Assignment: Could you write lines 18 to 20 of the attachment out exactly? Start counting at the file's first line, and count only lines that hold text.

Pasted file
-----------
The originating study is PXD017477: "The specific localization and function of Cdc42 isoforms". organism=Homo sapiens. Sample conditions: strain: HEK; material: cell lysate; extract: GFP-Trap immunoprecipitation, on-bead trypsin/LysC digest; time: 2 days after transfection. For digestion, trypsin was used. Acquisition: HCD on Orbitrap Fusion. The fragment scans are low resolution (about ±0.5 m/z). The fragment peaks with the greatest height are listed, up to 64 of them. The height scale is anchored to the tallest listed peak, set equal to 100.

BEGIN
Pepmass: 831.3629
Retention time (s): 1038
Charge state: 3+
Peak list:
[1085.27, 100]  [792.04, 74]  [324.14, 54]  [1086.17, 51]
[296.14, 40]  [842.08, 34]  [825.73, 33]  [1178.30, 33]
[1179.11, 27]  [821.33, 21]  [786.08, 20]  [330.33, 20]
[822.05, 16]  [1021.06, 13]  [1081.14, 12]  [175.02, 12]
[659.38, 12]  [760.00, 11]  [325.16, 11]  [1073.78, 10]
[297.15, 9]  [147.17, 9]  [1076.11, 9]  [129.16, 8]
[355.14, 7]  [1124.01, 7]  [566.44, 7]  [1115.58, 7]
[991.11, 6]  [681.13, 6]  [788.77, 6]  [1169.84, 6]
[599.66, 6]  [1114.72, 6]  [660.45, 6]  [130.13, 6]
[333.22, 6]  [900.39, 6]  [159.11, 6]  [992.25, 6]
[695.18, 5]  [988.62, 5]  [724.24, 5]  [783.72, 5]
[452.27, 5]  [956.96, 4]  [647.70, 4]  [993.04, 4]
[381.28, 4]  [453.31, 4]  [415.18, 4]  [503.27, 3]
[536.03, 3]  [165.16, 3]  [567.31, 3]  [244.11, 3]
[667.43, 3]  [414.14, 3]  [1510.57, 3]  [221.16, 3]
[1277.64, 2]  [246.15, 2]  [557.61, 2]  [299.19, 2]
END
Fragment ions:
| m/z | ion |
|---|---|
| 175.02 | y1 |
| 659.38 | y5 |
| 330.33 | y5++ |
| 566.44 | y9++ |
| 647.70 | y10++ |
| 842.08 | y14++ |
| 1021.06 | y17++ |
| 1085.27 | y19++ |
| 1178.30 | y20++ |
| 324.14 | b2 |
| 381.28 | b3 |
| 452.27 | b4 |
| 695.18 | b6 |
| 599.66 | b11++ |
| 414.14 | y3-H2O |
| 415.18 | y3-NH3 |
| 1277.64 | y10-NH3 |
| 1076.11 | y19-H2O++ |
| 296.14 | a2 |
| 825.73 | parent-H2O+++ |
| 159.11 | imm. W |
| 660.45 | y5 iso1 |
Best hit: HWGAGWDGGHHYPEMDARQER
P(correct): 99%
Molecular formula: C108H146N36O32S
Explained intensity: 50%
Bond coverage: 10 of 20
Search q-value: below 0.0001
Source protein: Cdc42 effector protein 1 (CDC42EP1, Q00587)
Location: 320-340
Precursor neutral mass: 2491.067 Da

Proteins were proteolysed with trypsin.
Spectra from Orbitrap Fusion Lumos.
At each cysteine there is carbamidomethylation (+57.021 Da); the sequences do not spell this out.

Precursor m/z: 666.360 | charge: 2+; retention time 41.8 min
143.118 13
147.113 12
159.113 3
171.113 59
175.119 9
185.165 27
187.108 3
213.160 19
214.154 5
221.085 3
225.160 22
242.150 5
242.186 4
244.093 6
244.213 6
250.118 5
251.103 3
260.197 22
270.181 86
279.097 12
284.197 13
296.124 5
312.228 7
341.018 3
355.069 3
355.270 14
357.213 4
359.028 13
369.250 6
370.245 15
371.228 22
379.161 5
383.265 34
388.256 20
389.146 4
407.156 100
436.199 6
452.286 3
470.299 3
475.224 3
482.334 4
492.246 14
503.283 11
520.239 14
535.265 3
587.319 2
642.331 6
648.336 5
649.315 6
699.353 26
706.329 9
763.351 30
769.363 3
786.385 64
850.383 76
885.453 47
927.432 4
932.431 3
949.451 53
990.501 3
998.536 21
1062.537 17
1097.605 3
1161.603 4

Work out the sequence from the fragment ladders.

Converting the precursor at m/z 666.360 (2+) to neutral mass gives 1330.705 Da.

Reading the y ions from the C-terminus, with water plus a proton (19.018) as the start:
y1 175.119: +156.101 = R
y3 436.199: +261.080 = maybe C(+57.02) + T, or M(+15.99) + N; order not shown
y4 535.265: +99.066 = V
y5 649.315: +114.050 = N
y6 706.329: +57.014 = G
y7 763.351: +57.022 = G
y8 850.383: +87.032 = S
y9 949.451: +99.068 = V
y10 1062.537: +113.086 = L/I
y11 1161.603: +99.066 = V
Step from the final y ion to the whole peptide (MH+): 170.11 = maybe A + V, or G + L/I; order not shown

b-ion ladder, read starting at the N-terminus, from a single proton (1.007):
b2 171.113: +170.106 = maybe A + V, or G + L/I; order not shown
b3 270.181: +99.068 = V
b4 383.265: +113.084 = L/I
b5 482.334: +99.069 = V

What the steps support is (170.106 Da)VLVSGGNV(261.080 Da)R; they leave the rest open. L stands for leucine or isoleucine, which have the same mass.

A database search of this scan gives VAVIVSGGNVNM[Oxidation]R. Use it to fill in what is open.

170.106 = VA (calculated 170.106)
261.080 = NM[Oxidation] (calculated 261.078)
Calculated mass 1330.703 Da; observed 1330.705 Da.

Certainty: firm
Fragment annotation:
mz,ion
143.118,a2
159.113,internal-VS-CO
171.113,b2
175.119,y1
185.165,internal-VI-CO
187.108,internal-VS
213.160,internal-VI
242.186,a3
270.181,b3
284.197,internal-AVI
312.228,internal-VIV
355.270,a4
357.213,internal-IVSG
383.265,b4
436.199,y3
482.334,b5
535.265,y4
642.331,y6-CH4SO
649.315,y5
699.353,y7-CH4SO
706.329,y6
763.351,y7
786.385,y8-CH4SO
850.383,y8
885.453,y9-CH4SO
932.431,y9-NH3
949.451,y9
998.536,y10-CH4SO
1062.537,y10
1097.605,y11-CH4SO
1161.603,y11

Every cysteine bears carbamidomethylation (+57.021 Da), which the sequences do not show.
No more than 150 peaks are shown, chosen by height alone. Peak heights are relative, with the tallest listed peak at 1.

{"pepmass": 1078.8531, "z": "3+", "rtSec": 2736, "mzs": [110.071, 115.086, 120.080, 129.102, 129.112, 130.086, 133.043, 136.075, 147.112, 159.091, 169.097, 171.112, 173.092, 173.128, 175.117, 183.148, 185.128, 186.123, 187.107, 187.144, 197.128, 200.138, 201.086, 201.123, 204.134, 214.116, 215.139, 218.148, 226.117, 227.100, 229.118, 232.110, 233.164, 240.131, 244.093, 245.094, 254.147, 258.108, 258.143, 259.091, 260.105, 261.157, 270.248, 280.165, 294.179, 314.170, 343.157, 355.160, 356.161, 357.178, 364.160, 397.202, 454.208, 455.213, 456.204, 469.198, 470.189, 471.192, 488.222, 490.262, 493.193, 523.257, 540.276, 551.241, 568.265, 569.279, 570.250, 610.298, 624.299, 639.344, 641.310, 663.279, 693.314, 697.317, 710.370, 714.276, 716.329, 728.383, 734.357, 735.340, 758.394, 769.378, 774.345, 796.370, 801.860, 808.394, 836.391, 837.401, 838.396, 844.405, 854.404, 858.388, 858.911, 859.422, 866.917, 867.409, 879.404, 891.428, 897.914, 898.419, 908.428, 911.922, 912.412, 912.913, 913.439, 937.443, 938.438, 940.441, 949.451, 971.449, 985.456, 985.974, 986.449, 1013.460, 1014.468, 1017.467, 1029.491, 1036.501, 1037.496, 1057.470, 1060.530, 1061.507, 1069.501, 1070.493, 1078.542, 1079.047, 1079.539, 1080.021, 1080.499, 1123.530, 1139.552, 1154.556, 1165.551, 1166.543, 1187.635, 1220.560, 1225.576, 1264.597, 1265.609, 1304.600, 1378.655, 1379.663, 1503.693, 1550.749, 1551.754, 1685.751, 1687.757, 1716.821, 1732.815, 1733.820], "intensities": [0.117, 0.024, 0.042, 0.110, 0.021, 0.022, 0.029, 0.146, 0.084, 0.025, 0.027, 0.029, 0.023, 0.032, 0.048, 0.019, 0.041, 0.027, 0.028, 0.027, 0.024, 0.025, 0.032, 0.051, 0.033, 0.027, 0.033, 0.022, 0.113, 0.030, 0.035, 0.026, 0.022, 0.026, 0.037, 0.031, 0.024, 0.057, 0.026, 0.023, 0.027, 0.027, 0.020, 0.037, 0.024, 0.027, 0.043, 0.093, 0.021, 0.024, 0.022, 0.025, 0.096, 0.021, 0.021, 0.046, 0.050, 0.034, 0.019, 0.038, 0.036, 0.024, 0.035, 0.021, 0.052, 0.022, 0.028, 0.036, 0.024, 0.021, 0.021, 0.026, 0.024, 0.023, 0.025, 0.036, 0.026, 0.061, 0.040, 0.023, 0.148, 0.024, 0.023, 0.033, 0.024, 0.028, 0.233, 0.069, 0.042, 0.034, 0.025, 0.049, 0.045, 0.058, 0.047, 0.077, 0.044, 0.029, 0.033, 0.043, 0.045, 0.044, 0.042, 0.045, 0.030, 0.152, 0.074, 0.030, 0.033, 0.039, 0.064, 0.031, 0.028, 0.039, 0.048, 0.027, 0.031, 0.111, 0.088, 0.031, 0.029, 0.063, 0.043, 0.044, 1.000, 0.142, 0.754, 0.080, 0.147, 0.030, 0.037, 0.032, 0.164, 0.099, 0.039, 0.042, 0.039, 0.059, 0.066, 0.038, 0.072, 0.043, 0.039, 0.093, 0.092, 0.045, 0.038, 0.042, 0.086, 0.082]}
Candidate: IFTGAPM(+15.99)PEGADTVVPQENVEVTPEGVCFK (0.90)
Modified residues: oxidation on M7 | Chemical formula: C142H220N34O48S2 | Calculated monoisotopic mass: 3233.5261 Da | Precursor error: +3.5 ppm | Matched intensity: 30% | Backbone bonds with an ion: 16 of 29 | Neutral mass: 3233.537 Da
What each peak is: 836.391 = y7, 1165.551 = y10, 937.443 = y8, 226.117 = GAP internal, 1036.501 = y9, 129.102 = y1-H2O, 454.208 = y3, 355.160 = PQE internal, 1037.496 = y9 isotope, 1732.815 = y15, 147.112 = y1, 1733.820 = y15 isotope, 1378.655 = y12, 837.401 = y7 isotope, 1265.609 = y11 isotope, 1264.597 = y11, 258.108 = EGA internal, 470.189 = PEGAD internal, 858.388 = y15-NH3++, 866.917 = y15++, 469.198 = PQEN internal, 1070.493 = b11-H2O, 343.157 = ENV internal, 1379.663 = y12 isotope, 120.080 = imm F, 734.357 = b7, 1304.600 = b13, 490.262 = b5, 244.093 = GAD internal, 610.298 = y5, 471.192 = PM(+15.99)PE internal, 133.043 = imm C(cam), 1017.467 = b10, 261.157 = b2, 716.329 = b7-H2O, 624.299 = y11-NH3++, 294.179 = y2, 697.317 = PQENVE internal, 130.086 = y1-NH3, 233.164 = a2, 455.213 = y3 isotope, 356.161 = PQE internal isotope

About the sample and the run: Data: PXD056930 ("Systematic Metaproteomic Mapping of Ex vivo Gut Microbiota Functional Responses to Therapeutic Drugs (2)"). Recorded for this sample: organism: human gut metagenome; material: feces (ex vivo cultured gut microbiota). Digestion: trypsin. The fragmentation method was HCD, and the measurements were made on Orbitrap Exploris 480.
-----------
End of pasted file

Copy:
[452.27, 5]  [956.96, 4]  [647.70, 4]  [993.04, 4]
[381.28, 4]  [453.31, 4]  [415.18, 4]  [503.27, 3]
[536.03, 3]  [165.16, 3]  [567.31, 3]  [244.11, 3]